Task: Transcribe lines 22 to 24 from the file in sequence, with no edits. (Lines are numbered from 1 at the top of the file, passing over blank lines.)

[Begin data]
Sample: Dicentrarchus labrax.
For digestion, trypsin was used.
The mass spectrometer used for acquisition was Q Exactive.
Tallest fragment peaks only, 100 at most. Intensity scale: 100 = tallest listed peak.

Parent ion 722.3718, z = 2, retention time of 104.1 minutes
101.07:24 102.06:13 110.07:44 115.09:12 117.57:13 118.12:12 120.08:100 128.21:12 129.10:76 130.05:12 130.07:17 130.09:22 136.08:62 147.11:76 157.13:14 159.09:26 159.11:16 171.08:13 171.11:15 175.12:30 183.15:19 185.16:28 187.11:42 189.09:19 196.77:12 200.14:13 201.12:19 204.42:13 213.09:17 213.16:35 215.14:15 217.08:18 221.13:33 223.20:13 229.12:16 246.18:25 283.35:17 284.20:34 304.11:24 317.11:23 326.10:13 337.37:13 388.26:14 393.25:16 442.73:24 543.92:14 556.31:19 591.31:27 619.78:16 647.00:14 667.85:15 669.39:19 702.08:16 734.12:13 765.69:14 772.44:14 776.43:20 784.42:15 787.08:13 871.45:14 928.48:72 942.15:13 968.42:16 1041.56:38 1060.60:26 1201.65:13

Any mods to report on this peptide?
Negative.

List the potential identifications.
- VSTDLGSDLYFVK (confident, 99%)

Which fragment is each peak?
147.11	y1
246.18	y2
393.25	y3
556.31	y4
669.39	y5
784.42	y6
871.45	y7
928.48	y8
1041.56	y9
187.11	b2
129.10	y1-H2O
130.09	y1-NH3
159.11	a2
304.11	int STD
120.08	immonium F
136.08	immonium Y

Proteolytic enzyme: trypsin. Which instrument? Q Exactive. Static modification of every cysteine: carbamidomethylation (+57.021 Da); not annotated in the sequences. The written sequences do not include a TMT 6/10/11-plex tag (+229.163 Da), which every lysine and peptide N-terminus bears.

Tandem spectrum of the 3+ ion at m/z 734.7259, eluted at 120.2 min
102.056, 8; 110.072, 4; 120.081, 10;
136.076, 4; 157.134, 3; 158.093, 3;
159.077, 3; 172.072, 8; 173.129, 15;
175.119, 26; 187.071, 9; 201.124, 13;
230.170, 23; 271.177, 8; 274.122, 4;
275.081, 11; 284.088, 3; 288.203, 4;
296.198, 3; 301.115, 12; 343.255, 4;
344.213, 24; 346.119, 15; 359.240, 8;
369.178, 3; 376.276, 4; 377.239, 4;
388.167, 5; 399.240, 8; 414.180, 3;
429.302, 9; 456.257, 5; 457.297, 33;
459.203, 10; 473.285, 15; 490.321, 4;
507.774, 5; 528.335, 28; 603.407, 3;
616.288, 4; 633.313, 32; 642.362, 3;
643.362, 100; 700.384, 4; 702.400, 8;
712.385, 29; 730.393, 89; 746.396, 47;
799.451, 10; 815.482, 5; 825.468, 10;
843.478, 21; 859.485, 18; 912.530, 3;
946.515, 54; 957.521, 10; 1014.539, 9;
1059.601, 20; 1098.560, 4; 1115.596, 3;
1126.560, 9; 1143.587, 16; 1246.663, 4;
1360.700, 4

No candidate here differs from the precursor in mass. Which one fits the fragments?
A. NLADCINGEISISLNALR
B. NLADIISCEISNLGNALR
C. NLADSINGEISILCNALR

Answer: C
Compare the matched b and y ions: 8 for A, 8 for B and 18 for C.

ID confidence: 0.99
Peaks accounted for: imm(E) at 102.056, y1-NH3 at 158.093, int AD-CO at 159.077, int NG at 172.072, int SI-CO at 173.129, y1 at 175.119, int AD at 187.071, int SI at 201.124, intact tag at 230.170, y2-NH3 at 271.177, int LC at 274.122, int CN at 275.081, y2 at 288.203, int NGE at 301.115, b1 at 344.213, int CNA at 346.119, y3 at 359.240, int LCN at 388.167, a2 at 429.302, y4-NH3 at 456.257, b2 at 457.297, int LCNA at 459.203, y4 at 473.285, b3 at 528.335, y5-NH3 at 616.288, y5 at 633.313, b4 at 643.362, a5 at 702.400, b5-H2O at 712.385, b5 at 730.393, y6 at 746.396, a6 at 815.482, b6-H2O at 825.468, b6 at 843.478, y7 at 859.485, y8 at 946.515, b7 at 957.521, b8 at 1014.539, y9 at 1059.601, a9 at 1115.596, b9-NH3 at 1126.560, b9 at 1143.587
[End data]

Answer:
129.10	y1-H2O
130.09	y1-NH3
159.11	a2